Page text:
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An artist’s reconstruction of Lucy. The most famous Australopithecus afarensis, a species likely ancestral to our own, appears to have died from injuries sustained in a fall, according to new research. The study reignites an old debate about how the early hominin lived. (Credit: Wikimedia Commons.) Let’s focus on the oldest of the three and the top contender for earliest-known hominin, Sahelanthropus, estimated to be 6.8 to 7.2 million years old. Remains from this species were unearthed between 2001 and 2002 by a team led by French paleontologist Michel Brunet. The scientific name Sahelanthropus tchadensis refers to the location of its discovery: in Sahel, the dry region south of the Sahara, and Chad, the country in central Africa. Although today the area is a barren scape of sand dunes, when Sahelanthropus lived it seems to have been a lakeside woodland, based on other animal fossils found in the same deposits, including monkeys, crocodiles and fish. Still, the location is surprising considering most early hominins come from the East African Rift Valley, over 1,500 miles away. It shows that our ancestors were more widespread at this time than previously thought, if Sahelanthropus is indeed a hominin. The finds included several teeth, four lower jaw fragments and a crushed skull, which was later virtually reconstructed. In many ways these bones look like an ancient ape. Most obviously, the brain is a mere 360 to 370 mL, roughly the size of a chimpanzee. However, several features are hominin-like: The face is flatter, the canine teeth are smaller and the upper canines do not sharpen against the lower premolars (as they do in chimps).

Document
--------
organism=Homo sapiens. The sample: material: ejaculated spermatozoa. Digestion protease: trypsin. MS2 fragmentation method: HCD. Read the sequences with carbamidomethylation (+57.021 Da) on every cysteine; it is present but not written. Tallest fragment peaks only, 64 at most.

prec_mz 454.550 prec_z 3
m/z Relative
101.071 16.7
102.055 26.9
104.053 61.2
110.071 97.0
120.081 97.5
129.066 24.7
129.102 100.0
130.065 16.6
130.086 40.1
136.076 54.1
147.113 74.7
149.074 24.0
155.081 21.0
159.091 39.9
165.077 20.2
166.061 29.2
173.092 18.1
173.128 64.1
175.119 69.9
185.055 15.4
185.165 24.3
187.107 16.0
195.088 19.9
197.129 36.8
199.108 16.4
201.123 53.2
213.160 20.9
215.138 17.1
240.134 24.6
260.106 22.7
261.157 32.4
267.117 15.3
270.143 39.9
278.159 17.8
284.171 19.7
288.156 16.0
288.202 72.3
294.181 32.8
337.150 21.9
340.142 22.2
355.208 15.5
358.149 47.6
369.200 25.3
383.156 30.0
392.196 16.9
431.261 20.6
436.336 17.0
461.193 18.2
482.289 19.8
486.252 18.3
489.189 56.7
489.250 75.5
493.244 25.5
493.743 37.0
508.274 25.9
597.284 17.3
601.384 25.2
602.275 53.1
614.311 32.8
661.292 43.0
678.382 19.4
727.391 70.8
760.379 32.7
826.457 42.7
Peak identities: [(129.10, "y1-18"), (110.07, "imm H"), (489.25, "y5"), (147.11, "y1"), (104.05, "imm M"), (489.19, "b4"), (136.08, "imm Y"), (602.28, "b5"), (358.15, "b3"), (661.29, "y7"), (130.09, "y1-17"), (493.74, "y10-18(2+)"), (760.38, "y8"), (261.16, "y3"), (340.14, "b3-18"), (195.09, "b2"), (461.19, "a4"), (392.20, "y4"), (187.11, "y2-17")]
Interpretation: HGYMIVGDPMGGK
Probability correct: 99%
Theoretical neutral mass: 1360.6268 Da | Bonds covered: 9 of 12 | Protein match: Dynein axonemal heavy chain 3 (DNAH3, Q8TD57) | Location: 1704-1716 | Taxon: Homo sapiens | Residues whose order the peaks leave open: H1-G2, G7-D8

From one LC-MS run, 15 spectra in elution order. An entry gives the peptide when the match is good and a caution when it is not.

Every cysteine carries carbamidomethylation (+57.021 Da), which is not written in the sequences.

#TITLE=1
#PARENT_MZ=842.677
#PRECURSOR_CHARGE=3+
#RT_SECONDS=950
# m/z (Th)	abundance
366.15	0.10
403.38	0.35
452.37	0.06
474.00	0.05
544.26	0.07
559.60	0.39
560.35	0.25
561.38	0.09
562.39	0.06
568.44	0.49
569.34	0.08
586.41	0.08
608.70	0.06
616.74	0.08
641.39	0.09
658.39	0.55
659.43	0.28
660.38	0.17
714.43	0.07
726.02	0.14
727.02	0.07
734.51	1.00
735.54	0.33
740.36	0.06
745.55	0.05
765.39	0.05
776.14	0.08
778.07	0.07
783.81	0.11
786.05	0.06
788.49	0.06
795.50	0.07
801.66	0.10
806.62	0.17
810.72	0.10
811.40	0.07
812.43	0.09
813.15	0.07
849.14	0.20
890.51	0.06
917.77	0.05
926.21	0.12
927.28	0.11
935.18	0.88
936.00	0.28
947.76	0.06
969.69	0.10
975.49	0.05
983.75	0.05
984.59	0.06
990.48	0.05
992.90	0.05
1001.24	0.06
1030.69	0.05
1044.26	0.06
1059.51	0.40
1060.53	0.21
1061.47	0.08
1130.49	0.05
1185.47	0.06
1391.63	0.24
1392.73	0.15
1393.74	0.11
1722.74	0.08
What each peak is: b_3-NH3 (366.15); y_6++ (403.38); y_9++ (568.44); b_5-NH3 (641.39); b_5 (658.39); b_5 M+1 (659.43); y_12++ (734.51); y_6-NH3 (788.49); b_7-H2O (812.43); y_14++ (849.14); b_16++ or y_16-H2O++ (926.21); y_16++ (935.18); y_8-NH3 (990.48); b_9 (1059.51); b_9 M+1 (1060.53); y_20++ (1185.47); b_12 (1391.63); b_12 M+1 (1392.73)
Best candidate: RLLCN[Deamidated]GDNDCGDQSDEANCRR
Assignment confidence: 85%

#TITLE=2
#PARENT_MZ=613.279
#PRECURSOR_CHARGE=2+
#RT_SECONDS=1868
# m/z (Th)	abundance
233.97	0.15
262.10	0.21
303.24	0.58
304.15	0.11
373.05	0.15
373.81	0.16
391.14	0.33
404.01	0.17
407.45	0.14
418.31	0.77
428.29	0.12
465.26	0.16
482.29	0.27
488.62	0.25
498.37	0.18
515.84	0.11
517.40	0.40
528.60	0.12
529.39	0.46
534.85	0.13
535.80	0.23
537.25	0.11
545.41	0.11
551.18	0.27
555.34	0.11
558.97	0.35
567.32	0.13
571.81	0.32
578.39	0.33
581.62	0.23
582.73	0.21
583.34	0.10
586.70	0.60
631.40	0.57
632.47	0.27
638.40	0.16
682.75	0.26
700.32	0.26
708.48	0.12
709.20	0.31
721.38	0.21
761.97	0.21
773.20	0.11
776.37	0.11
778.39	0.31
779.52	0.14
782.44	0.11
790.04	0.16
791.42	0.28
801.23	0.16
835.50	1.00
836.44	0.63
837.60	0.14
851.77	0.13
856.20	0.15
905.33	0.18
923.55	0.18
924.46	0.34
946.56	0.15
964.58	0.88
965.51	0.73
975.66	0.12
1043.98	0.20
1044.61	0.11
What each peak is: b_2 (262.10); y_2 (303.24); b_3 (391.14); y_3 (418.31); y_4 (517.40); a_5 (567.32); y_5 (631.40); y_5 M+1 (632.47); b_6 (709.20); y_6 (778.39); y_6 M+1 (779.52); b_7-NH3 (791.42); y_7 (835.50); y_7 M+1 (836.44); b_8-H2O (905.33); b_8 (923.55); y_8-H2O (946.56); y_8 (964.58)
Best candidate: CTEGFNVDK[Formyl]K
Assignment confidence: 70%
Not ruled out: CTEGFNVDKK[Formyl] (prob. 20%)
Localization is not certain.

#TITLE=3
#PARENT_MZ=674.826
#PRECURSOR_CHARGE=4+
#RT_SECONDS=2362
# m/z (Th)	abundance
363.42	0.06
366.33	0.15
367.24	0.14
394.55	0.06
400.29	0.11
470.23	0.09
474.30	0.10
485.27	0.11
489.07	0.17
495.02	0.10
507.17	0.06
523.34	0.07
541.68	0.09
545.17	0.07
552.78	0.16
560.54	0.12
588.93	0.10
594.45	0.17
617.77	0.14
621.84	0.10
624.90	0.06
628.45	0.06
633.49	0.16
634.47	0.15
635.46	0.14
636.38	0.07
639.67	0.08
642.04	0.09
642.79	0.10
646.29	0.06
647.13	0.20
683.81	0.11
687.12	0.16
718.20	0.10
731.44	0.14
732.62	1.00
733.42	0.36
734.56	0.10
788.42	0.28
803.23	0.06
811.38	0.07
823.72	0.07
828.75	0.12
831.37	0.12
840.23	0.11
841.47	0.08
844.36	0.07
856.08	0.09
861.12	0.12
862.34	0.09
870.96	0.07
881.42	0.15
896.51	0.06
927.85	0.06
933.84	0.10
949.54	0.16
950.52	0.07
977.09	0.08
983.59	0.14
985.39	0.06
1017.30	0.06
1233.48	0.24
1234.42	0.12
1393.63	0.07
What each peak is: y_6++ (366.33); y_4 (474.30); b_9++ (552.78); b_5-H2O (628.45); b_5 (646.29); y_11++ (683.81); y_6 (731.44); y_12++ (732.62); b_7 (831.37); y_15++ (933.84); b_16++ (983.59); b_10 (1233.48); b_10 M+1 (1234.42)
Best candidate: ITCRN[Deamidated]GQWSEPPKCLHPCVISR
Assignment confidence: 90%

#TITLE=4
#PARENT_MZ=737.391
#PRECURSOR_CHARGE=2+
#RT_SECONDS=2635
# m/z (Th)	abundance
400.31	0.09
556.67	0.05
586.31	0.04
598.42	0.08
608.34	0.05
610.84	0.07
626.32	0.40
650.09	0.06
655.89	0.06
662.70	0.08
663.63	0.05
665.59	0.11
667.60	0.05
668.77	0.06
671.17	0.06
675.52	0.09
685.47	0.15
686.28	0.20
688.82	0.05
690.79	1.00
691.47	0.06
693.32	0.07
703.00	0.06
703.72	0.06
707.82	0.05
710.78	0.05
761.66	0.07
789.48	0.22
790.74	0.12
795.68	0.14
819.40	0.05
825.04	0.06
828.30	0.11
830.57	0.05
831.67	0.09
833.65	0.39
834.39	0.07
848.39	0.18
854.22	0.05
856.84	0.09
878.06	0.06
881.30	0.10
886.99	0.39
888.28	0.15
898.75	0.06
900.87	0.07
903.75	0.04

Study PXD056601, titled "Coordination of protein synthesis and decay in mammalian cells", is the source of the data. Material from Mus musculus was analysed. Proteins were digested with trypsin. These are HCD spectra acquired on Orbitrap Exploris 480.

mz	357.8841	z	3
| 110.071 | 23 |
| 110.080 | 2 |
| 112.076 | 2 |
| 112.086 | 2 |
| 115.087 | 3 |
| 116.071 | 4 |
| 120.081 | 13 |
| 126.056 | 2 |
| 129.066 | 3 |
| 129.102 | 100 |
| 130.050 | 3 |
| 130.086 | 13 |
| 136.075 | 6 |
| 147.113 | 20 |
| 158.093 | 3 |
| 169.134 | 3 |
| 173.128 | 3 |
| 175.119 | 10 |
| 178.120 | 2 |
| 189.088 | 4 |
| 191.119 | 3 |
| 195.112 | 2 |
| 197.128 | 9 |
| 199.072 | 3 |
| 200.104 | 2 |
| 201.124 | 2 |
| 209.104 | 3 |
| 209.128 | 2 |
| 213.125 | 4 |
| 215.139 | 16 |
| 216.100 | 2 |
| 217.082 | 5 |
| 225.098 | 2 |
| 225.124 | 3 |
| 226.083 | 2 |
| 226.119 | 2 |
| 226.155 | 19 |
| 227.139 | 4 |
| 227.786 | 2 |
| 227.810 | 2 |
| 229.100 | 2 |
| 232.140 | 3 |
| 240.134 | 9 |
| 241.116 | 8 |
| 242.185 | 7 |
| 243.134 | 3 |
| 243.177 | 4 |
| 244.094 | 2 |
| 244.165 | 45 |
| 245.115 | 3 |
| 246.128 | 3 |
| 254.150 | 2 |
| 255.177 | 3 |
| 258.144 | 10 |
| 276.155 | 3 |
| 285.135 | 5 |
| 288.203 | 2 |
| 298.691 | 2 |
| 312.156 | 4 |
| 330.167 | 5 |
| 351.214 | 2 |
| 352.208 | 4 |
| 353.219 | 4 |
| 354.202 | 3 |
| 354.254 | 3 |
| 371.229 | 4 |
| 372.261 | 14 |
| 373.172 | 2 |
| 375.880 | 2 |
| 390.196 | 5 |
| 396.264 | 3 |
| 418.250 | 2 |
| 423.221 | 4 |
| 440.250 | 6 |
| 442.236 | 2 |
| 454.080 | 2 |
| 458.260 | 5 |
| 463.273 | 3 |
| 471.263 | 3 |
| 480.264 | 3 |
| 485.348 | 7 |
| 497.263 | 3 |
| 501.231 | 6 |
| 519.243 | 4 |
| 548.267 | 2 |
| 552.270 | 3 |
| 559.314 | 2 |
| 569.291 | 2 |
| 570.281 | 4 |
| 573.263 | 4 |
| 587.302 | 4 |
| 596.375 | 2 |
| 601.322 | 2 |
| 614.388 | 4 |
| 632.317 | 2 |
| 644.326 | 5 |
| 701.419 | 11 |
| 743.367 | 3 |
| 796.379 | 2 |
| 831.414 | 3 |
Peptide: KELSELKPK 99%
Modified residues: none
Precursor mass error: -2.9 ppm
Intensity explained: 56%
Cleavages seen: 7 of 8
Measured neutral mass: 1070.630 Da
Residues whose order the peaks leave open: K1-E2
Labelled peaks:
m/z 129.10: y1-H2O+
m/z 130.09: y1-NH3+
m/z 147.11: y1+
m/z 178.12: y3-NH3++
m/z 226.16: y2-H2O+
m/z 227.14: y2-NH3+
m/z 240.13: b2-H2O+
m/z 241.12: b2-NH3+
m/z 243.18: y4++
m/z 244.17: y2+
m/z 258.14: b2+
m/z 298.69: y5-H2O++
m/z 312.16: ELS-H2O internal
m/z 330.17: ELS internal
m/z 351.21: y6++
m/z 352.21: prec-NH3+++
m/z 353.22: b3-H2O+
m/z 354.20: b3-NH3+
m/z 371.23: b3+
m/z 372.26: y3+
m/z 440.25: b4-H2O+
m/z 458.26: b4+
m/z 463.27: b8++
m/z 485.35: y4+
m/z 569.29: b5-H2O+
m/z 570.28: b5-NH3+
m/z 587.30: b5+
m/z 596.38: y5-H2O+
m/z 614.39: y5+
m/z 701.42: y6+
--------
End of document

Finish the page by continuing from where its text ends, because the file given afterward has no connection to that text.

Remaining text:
Read more: Everything Worth Knowing About Human Origins